Nation/World

‘Pressure cooker’ heat gripping much of U.S.

Vinny Graubart, 49, sprays himself with water to stay cool while he works on a construction site in Wilmington, Del., on Friday. (Associated Press)
Vinny Graubart, 49, sprays himself with water to stay cool while he works on a construction site in Wilmington, Del., on Friday. (Associated Press)

Humidity amplifying misery; nights providing no respite

NEW YORK – Of course New Yorkers get that the city can be unbearable when summer peaks. The defiant-chic pretend not to notice, and they stroll Fifth Avenue with ice cream cones and pack outdoor cafes on the waterfront to all hours of the night. But not this week.

Ice cream melted faster than it could be eaten. Newly paved sidewalks were sticky like a kitchen floor after an apple juice spill. And a faint fog surrounded St. Patrick’s Cathedral as blasts of cold air from inside collided with hot air on the street.

On Friday, the temperature reached 103 degrees in Central Park and with the humidity, say weather experts, it felt like 115.

New Yorkers were not the only oppressed. Up the East Coast, across the mid-Atlantic, and down to the tip the Texas, much of the nation has continued to bake for what is approaching a week. Twenty-nine states issued heat advisories Friday.

In parts of that affected area, temperatures were expected to fall back closer to normal on Sunday, if you consider the low 90s normal.

But in places like Amarillo, Texas, this stretch of heat has been relentless and will continue. Amarillo has had a record 29 consecutive days of temperatures above 100.

“Not only do you have the heat,” said Chris Vacarro, a spokesman for the National Weather Service, “but there’s an exceptional humidity pushing temperatures above 100. That is very unhealthy and very deadly.”

The only solution was to stay cooled indoors, and if they could, New Yorkers did.

Bryant Park, usually crowded at lunchtime, was nearly empty. The popular Brooklyn Heights esplanade was almost abandoned but for a shirtless guy sitting on a bench in the full-on sun, apparently tanning. Day campers and joggers, tourists and toddlers, deserted their usual haunts.

A disastrous fire earlier this week caused a Harlem sewage treatment plant to spew millions of gallons of untreated sewage into the rivers that run into New York Harbor.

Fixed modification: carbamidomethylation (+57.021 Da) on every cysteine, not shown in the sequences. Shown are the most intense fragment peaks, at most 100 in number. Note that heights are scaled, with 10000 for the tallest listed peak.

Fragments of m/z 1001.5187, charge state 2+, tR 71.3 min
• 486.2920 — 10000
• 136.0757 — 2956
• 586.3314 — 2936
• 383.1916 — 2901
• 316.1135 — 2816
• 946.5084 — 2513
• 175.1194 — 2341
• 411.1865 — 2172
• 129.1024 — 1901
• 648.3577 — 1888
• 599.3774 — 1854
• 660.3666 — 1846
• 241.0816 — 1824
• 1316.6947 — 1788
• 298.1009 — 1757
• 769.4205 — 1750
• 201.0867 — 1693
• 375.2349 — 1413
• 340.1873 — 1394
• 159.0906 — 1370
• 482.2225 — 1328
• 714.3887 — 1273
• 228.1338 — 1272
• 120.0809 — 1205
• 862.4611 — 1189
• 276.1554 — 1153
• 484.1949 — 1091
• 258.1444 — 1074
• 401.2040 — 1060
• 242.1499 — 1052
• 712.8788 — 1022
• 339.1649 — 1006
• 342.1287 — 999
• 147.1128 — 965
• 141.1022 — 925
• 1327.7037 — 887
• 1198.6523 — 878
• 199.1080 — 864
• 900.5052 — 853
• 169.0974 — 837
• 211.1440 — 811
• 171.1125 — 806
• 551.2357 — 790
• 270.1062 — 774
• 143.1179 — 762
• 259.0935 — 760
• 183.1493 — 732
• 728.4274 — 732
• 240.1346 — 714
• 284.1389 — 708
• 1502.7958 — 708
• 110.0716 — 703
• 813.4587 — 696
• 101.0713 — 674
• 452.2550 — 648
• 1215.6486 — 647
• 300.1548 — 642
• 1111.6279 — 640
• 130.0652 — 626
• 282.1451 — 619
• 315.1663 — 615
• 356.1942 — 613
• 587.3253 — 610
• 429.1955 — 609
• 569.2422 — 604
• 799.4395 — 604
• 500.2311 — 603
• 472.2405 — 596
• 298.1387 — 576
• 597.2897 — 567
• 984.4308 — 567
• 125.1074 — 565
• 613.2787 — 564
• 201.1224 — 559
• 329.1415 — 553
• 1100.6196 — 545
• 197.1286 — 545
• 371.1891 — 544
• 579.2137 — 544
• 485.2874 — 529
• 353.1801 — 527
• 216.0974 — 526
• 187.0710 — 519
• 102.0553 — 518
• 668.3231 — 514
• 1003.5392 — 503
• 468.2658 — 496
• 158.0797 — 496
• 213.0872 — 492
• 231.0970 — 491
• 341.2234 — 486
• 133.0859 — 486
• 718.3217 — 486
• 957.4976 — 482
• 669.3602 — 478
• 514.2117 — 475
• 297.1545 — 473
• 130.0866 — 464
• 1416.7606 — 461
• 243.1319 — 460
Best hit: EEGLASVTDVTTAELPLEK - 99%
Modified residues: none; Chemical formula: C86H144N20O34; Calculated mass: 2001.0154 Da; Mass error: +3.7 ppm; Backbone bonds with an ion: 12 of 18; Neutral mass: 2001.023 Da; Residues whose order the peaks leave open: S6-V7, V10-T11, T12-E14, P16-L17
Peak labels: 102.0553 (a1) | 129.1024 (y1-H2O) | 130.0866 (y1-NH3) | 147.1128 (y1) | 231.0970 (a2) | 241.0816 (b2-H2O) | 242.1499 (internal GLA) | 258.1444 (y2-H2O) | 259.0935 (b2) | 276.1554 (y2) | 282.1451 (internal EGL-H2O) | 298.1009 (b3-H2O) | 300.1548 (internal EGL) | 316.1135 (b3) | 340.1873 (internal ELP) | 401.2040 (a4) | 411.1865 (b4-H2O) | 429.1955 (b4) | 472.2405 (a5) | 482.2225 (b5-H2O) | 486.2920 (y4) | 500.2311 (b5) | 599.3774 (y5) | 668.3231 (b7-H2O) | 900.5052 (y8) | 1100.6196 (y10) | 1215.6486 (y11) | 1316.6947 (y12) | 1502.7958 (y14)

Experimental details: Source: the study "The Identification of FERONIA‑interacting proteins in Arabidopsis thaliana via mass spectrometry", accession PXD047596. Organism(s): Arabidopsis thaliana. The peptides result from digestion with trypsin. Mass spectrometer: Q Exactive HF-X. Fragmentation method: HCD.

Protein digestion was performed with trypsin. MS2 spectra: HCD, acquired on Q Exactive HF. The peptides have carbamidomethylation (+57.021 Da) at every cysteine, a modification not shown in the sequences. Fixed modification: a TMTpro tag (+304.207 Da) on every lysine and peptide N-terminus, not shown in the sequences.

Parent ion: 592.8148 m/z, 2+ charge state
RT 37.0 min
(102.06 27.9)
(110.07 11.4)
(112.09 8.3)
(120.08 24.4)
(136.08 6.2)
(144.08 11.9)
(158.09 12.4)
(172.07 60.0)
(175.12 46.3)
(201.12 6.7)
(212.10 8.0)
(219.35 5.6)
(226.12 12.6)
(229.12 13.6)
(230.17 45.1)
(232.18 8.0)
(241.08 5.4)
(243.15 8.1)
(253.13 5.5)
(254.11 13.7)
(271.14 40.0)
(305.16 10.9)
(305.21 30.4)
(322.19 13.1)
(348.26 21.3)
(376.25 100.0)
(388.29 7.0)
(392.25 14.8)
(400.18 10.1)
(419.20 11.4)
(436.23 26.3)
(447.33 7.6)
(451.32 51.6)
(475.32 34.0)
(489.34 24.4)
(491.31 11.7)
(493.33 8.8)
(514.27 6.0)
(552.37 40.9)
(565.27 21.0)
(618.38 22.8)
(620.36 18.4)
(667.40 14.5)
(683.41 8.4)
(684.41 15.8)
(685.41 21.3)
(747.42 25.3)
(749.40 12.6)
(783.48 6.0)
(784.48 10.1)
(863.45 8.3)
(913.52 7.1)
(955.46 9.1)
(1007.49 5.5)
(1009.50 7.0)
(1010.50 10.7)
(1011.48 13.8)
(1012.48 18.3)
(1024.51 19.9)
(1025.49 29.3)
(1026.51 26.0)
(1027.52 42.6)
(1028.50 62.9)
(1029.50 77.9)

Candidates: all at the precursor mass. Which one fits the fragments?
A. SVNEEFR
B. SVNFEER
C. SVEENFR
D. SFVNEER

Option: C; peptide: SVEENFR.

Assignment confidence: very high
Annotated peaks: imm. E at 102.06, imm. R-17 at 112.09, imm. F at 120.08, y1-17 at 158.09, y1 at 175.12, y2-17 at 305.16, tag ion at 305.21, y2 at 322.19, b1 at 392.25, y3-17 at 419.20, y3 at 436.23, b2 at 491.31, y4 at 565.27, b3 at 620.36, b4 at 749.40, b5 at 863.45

But Ann Grimm, 21, hadn’t heard the news and didn’t notice.

The college student from Seattle, who is interning at Lucky magazine this summer, spent several hours of her day off Friday by the Hudson River at the end of 42nd Street. With her blond hair pulled off her neck and pink T-shirt sleeves rolled above her shoulders, she read a novel on her Kindle under a tree rather than stay in her apartment with the air conditioning.

“I’m trying to save money,” said Grimm.

Did she notice an, uh, unusual stench from the river?

She sniffed and shook her head: “Nope. Isn’t that the way it always smells in New York?”

Part of what has made this heat wave remarkable – other than the unusually broad swath of the country it has broiled – is that there has been no retreat even after night falls. “So you have full sunshine during the daytime combined with the extra heating from the compressed sinking air at night, and it’s literally a pressure cooker out there,” said Vacarro.

Officials have warned particularly the elderly and vulnerable not to exert themselves and to drink a lot of water.

On Capitol Hill down in Washington, government workers, on edge from both the heat and the heated budget talks, at least were able to trade in pumps for flip-flops and douse themselves with bottled water to keep steady.

One Washington tour bus driver complained this was even hotter than home, which happens to be Ethiopia. Desta Temesgen, 27, dreads 100-degree days because customers get cranky.

“They complain, they say they want a refund … sometimes they even try to slap me,” Temesgen said.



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